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Saturday, 23 October, 1999, 13:23 GMT
Gore's battle for nomination
By Stephen Sackur in Washington
There's a story doing the rounds in Washington about Al Gore as a schoolboy which does much to explain why the incumbent vice-president is struggling to breathe life into his presidential campaign.
Some four decades ago, young Al was the smart well-mannered son of Senator Albert Gore of Tennessee. The family lived in the top floor suite of a posh Washington hotel.
Every day Gore Junior would make the short journey to St Albans School, a magnet for the offspring of the great and the good in the American capital.
One day Al and his class went on a field trip. For a brief moment the children were left unsupervised by their teacher and of course bedlam ensued - kids chasing each other, throwing things, climbing trees ... except for Gore.
When the teacher returned young Albert approached and asked the question that had clearly been praying on his mind.
"Sir, sir," he said, "is it time to be rowdy?"
Time to stop playing safe
Al Gore is not and never was 'Mr Spontaneous'. But wind the clock on some 40-odd years and the time has come for him to stop playing safe.
Employing some genuine passion, displaying his humanity, that's the only way the vice-president will overcome his failure to connect with the American public.
Ponder the snapshot from the Gore campaign in New Hampshire a few days ago.
Mr Gore had laboriously presented his detailed plan for expanding special education. Eventually the meeting was opened up for comments and a man in a wheelchair made some observations about funding.
Mr Gore listened intently. That is until he noticed an earnest young aide brandishing a piece of paper off to the side.
Now he tried to keep his eyes on the speaker but they kept darting to the right. He put a hand out, still trying to listen and a note was thrust into it.
Now you can tell Gore was itching to read that message. Moments later, the comments from the man in the wheelchair came to an end.
The vice-president immediately glanced down at the piece of paper. He looked up distracted, and mumbled: "Thank-you for sharing that with us."
There was an embarrassed silence, and, within seconds, he and his entourage of secret servicemen, fixers, gofers and spinners were gone.
A credible challenge
But now there is a threat and it's looming over Gore physically as well as metaphorically.
At 6'6", Bill Bradley cuts a familiar figure to many Americans not in the least interested by politics - because he was for years one of the nations most-celebrated basketball players. First as a college athlete at Princeton University, then as a pro with the New York Knicks.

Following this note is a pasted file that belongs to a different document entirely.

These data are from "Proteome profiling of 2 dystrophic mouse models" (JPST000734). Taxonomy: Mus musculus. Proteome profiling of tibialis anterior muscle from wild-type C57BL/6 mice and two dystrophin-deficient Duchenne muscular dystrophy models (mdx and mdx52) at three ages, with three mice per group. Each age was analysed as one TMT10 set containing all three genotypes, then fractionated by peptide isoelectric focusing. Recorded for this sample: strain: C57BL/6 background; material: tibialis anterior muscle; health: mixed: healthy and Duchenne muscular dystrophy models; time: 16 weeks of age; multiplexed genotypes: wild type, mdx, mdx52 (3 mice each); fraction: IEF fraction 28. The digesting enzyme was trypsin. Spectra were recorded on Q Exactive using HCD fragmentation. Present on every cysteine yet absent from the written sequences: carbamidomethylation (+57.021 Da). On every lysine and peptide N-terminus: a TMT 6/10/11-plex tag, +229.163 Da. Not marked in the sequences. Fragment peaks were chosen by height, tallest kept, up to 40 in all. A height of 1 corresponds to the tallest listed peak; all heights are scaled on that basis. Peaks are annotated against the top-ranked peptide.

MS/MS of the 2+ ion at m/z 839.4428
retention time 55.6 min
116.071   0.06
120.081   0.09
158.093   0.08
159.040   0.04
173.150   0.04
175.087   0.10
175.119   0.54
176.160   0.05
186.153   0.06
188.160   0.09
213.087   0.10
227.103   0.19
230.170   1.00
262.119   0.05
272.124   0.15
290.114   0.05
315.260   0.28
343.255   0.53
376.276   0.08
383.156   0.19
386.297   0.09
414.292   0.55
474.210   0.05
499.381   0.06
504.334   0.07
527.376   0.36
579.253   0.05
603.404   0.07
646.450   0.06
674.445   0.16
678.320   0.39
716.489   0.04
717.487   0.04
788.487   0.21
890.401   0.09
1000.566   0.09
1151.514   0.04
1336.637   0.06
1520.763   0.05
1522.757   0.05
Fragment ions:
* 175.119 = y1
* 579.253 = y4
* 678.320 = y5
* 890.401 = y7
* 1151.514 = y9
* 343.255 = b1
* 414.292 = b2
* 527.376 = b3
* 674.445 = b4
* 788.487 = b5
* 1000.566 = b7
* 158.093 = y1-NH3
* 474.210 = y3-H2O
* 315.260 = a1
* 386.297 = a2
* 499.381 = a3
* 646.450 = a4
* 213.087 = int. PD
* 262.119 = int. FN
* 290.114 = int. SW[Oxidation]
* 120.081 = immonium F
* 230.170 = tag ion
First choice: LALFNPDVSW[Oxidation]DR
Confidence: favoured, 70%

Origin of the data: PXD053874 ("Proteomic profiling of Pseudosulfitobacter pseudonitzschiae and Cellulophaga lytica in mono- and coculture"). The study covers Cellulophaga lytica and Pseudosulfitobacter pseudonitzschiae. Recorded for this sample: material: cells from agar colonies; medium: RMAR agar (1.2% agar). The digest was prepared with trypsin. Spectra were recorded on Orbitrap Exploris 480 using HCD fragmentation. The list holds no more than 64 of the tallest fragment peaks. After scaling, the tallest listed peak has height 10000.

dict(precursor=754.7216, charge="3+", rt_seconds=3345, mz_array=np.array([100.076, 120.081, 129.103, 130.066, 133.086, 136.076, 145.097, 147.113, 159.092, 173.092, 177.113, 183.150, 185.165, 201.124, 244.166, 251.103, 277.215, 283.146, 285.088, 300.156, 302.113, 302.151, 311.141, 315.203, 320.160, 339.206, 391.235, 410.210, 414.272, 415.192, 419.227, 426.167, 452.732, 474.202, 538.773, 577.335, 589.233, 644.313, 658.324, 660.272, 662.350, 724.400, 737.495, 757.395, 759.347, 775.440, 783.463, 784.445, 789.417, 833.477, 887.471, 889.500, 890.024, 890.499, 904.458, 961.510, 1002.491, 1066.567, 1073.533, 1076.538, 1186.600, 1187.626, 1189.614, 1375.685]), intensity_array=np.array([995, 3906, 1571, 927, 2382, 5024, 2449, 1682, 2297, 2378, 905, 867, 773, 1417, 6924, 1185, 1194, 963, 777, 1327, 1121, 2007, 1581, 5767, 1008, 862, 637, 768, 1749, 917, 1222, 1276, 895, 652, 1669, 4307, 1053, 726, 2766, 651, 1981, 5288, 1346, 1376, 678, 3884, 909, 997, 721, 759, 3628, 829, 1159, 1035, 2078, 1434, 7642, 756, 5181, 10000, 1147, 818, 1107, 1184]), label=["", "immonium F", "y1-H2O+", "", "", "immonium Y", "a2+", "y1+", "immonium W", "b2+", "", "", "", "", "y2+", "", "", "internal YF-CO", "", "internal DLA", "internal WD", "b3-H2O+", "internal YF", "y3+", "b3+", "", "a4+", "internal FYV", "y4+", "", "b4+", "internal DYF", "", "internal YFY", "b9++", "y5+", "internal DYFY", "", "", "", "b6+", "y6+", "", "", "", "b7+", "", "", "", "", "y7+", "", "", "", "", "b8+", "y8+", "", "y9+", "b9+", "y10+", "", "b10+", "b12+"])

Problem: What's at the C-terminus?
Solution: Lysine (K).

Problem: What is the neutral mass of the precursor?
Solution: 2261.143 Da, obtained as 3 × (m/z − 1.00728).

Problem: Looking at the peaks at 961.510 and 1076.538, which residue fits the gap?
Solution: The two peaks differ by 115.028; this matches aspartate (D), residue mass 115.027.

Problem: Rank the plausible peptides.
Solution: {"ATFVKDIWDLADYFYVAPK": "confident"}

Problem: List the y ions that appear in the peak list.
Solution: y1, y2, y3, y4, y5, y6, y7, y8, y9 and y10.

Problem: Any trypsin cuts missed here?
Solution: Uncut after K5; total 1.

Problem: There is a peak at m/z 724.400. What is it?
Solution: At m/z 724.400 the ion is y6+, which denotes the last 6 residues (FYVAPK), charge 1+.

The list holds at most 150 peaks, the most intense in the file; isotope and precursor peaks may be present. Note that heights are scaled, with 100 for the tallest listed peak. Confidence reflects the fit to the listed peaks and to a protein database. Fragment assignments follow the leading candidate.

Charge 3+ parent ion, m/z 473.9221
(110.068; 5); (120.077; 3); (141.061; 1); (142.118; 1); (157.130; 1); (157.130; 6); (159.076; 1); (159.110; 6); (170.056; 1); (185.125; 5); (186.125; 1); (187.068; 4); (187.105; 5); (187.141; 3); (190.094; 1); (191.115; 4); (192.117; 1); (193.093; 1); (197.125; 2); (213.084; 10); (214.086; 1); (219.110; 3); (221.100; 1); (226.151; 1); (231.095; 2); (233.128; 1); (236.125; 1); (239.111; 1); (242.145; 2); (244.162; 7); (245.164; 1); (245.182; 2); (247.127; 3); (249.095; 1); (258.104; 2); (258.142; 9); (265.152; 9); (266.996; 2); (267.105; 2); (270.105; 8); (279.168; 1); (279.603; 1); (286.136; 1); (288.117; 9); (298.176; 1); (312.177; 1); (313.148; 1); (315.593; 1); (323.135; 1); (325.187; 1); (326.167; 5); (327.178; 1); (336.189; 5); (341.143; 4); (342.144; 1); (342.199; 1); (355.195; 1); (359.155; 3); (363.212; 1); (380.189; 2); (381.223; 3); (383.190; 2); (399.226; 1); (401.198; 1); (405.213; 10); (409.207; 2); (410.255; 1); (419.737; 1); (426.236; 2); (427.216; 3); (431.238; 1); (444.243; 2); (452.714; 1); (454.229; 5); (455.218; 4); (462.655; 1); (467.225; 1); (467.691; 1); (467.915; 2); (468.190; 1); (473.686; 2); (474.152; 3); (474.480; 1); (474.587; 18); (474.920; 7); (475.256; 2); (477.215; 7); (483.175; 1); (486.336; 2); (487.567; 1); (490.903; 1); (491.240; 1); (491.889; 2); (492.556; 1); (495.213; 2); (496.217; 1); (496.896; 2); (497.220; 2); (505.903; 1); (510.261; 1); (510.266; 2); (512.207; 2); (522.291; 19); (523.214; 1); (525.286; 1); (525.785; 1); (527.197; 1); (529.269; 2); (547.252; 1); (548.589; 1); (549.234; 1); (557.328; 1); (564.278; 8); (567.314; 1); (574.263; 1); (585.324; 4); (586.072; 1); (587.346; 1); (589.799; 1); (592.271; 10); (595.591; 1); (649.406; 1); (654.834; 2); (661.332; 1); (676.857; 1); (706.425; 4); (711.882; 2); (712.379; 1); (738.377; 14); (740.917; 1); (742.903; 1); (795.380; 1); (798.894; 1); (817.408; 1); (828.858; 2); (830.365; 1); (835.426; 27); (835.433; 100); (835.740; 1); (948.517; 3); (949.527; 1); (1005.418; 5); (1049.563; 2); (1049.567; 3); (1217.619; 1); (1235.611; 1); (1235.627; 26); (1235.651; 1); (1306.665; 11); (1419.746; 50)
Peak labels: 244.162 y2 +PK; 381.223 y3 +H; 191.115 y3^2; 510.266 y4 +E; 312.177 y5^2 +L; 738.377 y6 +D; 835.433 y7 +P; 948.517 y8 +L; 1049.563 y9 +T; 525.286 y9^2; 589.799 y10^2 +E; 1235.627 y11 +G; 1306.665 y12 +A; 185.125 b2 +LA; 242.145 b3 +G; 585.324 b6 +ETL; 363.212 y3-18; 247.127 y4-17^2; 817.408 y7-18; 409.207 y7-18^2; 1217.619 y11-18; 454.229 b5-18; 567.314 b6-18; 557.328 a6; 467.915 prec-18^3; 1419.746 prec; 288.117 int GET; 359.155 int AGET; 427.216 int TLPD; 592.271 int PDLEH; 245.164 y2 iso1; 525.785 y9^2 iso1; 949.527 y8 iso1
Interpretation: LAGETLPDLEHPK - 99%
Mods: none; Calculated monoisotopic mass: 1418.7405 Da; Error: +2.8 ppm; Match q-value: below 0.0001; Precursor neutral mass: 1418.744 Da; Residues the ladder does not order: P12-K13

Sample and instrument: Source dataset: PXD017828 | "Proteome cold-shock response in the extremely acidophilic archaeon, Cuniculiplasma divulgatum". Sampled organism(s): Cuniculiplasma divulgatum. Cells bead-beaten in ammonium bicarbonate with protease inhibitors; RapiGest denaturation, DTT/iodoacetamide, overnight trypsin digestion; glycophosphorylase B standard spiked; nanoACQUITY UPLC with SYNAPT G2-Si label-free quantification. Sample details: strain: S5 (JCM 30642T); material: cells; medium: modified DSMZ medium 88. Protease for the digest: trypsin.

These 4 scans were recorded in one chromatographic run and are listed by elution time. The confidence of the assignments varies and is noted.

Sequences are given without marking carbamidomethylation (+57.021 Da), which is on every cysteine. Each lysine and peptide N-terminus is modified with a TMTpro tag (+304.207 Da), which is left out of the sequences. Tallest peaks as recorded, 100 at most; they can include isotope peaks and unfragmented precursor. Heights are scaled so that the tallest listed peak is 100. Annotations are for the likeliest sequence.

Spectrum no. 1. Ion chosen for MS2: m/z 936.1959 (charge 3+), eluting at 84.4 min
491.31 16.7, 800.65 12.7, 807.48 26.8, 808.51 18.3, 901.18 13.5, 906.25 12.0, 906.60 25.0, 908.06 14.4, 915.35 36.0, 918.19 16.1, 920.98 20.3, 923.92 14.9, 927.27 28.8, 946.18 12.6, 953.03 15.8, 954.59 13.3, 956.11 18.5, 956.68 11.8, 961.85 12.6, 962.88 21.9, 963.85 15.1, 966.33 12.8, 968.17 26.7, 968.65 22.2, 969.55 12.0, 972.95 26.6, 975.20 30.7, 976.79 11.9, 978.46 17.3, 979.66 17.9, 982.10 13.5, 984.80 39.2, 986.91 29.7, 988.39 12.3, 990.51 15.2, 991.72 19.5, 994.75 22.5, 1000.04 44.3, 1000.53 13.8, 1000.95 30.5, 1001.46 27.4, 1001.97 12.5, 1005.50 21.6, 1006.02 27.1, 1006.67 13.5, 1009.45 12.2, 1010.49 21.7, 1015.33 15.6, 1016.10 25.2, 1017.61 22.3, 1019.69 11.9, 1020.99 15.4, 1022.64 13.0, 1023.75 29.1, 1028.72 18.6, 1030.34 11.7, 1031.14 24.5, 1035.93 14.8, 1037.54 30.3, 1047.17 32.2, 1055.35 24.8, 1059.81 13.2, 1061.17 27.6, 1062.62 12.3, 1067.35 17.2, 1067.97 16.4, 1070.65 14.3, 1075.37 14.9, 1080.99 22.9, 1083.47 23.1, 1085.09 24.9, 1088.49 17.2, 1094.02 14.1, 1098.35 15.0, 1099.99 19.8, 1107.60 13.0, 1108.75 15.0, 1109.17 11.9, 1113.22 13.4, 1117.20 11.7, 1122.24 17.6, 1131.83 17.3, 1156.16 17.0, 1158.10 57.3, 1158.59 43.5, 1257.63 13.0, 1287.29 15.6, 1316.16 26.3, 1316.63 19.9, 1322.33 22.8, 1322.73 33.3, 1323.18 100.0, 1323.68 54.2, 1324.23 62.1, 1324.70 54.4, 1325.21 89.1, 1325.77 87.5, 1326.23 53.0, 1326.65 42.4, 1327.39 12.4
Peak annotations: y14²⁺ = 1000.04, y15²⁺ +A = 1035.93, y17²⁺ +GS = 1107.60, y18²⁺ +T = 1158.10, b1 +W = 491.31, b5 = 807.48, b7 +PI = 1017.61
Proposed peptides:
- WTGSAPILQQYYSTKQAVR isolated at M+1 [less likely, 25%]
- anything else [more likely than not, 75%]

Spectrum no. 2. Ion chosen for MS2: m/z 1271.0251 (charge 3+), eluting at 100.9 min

Which isn't to say that Bill Bradley is a celebrity politician in the same mould as say the former wrestler turned Governor of Minnesota, Jesse 'The Body' Ventura.
Far from it. While Ventura revels in his lurid past and takes muscular pleasure from defying the conventions of American politics, Bradley, a former Senator, is dignified and somewhat aloof. Always deadly earnest and sometimes deadly dull.
At the beginning of this year, few pundits gave Bradley any chance of threatening Al Gore's grip on the Democratic nomination. Now they're having to re-think.
A radical outsider
Bradley's strategy has been carefully crafted to pick on the vice-president's weaknesses. He's running as an outsider, with radical ideas.
Appealing both to the millions of Americans simply fed up with two terms of Clinton and Gore, and to those Democrats who think that centrism has gone too far and who like Bradley's plans for universal health insurance, new help for the poor and much tougher gun laws.
Bradley's success can already be measured in dollars and cents. This year, amazingly, he's raised as much campaign cash as the vice-president.
And recently he made a carefully choreographed return journey to his birthplace, the small mid-west town of Crystal City, Missouri. He showed off the basketball hoop outside the family home where he practised for hours to turn himself into a prodigious young athlete.
"I know how to come from behind," he told the crowd, and it seemed like they genuinely believed he could do it again.
It's just possible though that Bradley has peaked too early.
And he still has the support of the Democratic Party establishment, the congressmen and the labour unions, and at last he seems to have grasped the urgent need to energise his campaign.
He's called for a series of debates with Bradley, a shrewd move given that his opponent's style is even more plodding than his own.
I last saw him in New Hampshire at a neighbourhood reception. He made a much more personal speech - he now describes himself as the underdog, by the way - after which he plunged into the crowd with what seemed like enthusiasm.
Within minutes, his shirt was drenched with sweat as he glad-handed and joked his way around. The wet shirt wasn't attractive of course, but it was a sign of Al Gore's belated recognition that if he wants to be president, it is most definitely time to get rowdy
Links to other From Our Own Correspondent stories are at the foot of the page.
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